Mark Zuckerberg, Call and Response and the Tech Industry

When Mark Zuckerberg announced this past week that he and Priscilla Chan were donating 99% of their Facebook shares, the nonprofit sector took a collective and frenzied pause to consider the real-world impact of our charity practices.

Conventional nonprofit philanthropies are subject to rigid policies and protocols regarding solicitation, application and reporting. I’ve directed such a philanthropic organization and can tell you first hand that we’re super attached to this regiment. And there are lots of reasons for this — cultural, social, personal, financial, legal. So it’s important. But the legacy of this attachment, the resulting karmas are:

  • long-winded application processes;
  • a reliance on too many stakeholders with too many agendas;
  • diligent efforts to cap indirect costs.

The result? More often than not, diffused focus and an inability to address crises as they emerge. Most foundations cannot respond to actual reality as it unfolds. We’ve got a system, sure, but the system debilitates our efforts to skillfully address real-time dilemmas. Our efforts are well-intentioned, but also enervated and sluggish.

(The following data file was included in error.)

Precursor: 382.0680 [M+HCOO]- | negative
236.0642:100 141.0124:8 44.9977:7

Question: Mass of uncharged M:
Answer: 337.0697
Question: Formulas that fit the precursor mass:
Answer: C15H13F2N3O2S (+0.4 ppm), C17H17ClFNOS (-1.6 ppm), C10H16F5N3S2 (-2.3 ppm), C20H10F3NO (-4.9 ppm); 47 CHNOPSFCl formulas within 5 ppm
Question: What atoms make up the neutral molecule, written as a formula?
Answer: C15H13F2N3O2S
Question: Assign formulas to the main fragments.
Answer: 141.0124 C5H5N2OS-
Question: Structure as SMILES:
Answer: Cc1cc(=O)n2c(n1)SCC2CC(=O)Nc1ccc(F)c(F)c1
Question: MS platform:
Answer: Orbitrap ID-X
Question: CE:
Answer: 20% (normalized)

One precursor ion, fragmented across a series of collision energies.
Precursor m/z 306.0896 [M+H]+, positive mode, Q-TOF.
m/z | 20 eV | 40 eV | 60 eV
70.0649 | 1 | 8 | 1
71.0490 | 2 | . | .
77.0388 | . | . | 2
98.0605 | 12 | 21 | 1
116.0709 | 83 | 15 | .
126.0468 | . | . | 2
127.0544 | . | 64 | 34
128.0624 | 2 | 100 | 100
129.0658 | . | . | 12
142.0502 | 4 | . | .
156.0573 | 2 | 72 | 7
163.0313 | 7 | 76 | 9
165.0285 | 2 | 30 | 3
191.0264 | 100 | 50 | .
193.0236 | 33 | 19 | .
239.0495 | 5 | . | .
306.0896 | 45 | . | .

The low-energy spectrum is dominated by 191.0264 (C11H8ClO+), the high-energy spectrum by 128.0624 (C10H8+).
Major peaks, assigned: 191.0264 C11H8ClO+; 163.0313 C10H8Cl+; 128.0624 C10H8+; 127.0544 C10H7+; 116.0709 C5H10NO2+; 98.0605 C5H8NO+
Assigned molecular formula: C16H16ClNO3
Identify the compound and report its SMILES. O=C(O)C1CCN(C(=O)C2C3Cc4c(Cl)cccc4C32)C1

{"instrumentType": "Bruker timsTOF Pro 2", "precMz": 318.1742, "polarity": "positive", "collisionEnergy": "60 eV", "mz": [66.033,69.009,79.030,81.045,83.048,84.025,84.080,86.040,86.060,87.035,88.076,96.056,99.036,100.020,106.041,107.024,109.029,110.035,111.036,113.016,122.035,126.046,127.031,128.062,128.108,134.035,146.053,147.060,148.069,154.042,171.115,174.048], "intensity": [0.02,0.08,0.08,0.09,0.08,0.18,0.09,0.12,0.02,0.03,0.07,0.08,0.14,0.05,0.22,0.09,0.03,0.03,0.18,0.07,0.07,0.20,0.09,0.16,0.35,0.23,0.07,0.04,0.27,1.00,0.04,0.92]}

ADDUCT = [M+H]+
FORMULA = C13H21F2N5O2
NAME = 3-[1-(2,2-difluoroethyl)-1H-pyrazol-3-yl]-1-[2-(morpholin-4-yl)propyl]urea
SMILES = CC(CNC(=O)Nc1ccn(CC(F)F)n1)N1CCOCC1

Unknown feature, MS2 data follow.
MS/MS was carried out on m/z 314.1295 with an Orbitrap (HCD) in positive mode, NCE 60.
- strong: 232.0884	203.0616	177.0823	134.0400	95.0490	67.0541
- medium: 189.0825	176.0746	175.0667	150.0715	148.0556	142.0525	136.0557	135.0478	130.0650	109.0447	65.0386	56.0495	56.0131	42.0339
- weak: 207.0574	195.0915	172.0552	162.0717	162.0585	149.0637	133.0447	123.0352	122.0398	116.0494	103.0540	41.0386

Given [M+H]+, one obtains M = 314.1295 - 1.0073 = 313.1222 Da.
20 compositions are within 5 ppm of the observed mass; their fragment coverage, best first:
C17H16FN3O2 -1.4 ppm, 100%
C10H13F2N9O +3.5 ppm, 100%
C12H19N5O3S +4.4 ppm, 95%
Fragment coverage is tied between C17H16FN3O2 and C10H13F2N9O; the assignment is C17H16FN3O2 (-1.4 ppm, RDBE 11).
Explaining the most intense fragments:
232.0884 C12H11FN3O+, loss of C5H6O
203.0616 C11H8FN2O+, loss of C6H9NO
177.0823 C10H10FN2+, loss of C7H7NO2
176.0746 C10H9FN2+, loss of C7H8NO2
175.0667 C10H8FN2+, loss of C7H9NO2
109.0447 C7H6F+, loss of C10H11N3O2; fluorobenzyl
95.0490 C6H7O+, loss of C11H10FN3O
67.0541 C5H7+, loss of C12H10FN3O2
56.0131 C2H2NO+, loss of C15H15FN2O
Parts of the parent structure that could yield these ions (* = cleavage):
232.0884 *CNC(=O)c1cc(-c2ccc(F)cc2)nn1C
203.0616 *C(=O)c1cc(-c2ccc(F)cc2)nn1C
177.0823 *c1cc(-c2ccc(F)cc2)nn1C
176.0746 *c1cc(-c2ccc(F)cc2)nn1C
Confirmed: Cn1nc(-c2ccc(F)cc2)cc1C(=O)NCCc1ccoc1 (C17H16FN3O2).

LLC philanthropies are being built on the foundations laid by the tech industry’s leading thinkers. The Chan Zuckerberg Initiative, as well as Bill and Melinda Gates’ foundation, for example, are charting new territory in this area. The fact is that these organizations simply have more space to engage in a kind of call and response relationship with reality. Their focus on responsiveness derives from their passion and experience — these people are driven to innovate and create great things that get sh*t done. Now. Conventional charities have a lot to learn about this epistemology.

New philanthropies still engage in long-term and pointed strategizing. Gates Foundation focuses on poverty, health and education, for example. Their digital presence reveals the urgency and grit of these issues as well as the innovative thinking that real change demands.

At any rate, it’s a new approach to philanthropy — a word which at its core and in the original Greek (philanthropia) indicates a “love of humanity.” If that’s the end goal, and the new philanthropy allows for that love to come into being, let’s indulge, wallow in it, innovate and make change happen.